• Lane's drag-race-at-the-stoplight moments, plus the crash into the driver behind him.
    • Badger's mail-order purchases.
    • The garage door windows getting broken.
    • And, as noted, Lane's deeply futile suicide attempts.
  • Spiritual Successor:
  • Stalker Shrine: Lane has turned his room into one of these, dedicated to his girlfriend.
  • Standard Snippet: Muddy Waters' "Mannish Boy" as Lane's Camaro rolls out for the first time. Gene Autry's "Here Comes Santa Claus" during the Christmas sequence.
  • Stealth Pun: The mountain Lane hopes to ski down to impress Beth enough to take him back is called the K-12, as in the grades of pre-collegiate education in the USA.
  • Stock Shout-Out: Lane doing Frankenstein-imbuing-the-creature-with-life at the start of the "Everybody Wants Some" sequence.
  • The Stoner: Charles.
    • Or he would be, if he could find anything to get stoned on.
      Charles: Greendale is a bodaciously small town, Lane. It's a flyspeck on the map, a rest-stop on the way to a ski resort. I can't even get real drugs here!
    • Snorting real snow seems to work for him.
      Charles: This is pure snow! It's EVERYWHERE! Have you any idea what the street value of this mountain is?
  • Suicide as Comedy: Detecting a theme yet?
    Charles: And dying when you're not really sick is really sick, you know? Really!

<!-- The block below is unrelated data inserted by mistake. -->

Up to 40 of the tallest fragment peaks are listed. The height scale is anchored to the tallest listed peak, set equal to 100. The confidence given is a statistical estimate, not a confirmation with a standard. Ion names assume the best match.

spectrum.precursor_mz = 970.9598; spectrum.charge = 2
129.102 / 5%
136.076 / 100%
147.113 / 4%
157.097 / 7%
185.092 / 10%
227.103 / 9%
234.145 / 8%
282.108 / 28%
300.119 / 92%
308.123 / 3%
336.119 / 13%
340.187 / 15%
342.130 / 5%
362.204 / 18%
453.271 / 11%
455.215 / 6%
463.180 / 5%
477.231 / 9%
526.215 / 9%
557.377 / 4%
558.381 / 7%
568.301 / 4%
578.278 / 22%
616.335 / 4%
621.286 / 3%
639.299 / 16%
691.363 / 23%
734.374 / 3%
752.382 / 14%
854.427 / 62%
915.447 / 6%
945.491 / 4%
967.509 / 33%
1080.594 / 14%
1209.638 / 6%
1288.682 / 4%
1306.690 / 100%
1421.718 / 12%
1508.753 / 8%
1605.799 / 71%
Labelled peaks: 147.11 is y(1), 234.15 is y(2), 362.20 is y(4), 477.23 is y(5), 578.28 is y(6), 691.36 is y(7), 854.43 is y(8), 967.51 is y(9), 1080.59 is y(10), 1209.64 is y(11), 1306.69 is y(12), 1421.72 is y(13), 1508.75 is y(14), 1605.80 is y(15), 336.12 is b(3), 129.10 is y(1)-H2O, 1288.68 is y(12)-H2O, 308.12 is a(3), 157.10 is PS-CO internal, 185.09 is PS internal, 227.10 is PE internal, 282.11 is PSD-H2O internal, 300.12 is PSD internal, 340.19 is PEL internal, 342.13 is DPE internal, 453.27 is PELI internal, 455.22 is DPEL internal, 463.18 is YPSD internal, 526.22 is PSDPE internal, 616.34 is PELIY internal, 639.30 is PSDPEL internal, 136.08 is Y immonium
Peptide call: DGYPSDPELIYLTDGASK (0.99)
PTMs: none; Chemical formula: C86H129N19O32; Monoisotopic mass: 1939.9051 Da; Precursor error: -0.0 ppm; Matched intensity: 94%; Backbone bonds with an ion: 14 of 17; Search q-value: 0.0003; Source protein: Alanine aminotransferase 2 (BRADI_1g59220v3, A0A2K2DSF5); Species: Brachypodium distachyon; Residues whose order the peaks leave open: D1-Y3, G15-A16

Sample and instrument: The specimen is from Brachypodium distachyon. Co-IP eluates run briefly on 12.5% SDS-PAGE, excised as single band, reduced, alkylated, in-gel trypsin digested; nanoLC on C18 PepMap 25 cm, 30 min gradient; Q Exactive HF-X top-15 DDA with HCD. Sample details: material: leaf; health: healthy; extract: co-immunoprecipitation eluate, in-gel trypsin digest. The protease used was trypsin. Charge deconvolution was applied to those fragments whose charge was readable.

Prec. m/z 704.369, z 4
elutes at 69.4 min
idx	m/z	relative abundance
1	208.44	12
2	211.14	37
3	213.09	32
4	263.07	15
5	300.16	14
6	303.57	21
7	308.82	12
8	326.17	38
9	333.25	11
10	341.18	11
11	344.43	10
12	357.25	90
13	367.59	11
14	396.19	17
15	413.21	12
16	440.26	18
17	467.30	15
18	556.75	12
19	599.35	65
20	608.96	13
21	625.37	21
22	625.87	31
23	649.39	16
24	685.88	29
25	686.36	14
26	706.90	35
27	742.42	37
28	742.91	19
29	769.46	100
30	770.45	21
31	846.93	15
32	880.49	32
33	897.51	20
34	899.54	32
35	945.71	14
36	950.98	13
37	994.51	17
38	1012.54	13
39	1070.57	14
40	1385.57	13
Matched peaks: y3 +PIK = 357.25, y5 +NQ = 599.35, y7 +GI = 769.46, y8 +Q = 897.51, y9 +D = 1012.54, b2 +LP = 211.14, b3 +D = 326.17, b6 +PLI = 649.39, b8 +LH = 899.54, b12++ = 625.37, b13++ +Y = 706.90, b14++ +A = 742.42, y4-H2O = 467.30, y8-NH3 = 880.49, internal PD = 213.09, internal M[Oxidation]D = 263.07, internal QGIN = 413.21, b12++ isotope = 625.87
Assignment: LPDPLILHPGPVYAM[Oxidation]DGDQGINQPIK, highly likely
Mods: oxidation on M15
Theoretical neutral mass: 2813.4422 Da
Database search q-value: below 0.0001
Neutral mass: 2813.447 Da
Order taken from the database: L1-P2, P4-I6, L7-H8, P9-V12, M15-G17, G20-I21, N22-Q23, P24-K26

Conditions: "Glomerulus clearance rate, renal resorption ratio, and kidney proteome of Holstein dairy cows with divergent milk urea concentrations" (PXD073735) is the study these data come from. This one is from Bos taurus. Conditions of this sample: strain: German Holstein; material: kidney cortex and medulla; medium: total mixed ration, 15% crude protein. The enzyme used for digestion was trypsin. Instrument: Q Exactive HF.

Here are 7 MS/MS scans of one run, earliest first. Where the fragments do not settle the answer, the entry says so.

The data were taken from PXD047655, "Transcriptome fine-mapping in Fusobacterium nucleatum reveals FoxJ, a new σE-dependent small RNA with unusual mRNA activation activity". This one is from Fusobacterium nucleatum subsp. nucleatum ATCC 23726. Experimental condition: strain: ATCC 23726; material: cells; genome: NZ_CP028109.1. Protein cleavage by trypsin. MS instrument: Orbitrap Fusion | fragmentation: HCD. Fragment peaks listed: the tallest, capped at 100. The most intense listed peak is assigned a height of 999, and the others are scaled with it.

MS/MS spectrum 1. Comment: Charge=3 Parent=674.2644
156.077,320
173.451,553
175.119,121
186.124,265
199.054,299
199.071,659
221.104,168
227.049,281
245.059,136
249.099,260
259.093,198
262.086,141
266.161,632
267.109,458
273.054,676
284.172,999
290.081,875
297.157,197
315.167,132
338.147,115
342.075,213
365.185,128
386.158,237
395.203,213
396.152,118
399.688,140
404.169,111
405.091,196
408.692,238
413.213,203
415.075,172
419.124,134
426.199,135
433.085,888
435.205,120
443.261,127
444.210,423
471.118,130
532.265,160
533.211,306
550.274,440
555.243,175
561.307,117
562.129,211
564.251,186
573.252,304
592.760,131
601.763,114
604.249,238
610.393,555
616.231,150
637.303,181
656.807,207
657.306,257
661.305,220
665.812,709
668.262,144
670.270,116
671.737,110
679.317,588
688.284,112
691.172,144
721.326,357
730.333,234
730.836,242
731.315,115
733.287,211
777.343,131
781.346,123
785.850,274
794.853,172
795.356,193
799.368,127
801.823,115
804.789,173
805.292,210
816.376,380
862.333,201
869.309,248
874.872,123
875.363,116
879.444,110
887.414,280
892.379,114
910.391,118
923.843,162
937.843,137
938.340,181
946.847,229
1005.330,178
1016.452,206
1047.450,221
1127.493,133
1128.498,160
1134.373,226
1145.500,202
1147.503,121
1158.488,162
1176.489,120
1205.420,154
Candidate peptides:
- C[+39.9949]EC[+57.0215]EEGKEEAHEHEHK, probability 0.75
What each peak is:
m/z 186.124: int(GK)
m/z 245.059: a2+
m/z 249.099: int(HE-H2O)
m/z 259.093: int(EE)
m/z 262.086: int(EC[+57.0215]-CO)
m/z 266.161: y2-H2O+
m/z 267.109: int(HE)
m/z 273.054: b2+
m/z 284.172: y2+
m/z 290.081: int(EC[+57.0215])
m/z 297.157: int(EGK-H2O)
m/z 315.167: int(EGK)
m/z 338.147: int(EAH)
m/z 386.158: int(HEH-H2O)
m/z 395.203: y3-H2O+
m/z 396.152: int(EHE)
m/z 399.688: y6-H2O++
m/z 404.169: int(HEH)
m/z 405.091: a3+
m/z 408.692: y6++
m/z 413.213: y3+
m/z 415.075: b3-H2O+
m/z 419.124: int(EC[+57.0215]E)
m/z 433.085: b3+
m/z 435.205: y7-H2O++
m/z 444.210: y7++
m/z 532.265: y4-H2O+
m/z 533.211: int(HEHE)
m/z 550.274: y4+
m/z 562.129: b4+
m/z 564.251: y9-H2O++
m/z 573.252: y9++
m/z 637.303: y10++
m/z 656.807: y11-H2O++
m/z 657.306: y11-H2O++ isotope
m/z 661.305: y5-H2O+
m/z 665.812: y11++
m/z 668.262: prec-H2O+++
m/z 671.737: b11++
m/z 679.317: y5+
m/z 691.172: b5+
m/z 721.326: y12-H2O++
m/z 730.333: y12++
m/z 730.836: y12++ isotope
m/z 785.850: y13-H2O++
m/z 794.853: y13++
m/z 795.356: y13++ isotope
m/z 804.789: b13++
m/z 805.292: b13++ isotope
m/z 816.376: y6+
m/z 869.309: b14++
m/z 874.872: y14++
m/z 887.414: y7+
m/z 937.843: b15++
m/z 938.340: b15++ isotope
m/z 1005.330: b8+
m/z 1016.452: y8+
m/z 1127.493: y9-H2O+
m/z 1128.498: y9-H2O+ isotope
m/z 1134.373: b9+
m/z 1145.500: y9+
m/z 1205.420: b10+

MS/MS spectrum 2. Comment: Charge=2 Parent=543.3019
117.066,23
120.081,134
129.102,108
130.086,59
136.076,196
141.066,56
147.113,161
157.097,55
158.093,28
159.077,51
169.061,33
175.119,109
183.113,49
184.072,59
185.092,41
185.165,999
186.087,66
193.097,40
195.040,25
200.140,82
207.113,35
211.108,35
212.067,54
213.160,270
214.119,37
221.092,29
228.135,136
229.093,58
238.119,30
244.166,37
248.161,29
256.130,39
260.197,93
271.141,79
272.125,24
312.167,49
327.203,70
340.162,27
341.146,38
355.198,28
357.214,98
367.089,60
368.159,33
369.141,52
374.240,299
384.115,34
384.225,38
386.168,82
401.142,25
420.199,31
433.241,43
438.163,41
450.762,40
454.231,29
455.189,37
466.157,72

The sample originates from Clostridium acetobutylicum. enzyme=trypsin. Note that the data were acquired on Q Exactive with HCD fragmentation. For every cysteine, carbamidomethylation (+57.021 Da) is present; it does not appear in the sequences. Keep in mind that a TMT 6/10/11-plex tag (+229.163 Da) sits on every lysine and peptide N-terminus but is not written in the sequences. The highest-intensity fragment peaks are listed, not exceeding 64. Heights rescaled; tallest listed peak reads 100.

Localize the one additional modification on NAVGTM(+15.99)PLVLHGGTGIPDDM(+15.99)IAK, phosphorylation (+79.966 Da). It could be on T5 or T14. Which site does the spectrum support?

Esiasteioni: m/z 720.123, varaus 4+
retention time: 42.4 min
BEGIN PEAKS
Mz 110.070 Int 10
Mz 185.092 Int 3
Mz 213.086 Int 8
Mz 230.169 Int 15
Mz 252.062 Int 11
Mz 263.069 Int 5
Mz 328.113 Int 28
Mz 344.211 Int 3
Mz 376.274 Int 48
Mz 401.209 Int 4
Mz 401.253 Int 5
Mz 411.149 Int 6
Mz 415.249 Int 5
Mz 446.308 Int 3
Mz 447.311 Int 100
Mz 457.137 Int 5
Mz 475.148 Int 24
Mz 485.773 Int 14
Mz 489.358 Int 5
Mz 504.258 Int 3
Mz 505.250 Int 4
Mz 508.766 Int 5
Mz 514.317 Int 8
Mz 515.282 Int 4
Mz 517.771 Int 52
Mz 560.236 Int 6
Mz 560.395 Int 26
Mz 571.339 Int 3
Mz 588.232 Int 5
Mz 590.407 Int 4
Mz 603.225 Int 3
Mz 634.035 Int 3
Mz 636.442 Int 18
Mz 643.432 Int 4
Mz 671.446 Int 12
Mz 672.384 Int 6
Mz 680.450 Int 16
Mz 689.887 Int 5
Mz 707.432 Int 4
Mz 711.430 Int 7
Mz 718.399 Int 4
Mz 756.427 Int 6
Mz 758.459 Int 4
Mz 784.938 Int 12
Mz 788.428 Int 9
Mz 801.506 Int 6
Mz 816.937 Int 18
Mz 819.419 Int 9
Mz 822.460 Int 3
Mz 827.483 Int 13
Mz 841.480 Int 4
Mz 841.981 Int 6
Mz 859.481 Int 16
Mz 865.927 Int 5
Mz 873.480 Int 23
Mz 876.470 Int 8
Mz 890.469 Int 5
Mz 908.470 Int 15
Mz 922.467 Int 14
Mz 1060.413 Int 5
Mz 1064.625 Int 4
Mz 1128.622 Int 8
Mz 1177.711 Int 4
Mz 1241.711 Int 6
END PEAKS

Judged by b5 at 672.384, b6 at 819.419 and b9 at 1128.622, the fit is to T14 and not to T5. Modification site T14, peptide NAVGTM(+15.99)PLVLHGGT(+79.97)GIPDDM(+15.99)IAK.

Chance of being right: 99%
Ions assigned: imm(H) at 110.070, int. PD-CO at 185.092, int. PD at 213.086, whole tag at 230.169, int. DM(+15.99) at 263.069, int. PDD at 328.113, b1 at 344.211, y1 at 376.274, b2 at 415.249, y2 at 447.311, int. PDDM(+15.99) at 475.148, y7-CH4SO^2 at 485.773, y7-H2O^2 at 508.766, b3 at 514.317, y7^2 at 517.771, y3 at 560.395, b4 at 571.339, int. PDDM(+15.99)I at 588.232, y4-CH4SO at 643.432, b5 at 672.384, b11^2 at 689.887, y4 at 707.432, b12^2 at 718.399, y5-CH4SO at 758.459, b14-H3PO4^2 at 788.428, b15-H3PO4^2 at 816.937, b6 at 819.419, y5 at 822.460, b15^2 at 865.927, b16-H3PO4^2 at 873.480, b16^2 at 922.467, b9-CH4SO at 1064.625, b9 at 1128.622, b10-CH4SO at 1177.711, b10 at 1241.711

• Title Drop: The singer at the school dance.
  • Tom Boy And Girly Girl
  • Totally Radical: Lane's father awkwardly attempts to "connect" with him. He has to keep glancing at a book about youth psychology and still gets the words wrong, telling Lane to "Mellow off", that he's "really bringing [him] over", and exclaims "Right off!" when Lane finally agrees to date his law partner's daughter.
  • Translation By Volume: Lane's father tries to communicate with Monique the exchange student from France.
  • Trash Landing:
  • Unkempt Beauty: Monique looks surprisingly hot with car grease on her face.
  • Vanity License Plate: The villain's Trans-Am.
  • The Voiceless: Badger never says a word throughout the film. His book on how to pick up trashy women presumably includes some non-verbal methods.
  • The World Mocks Your Loss: Lane is constantly reminded of his ex, Beth, because every other guy in town (and Barney Rubble) wants to date her.
  • Wrench Wench: Monique turns out to be one. Lane bought an old, non-functional Camaro to impress Beth, but has dragged his feet about actually restoring it for several months. Monique gets it up and running in a matter of days.

"I want my two dollars!"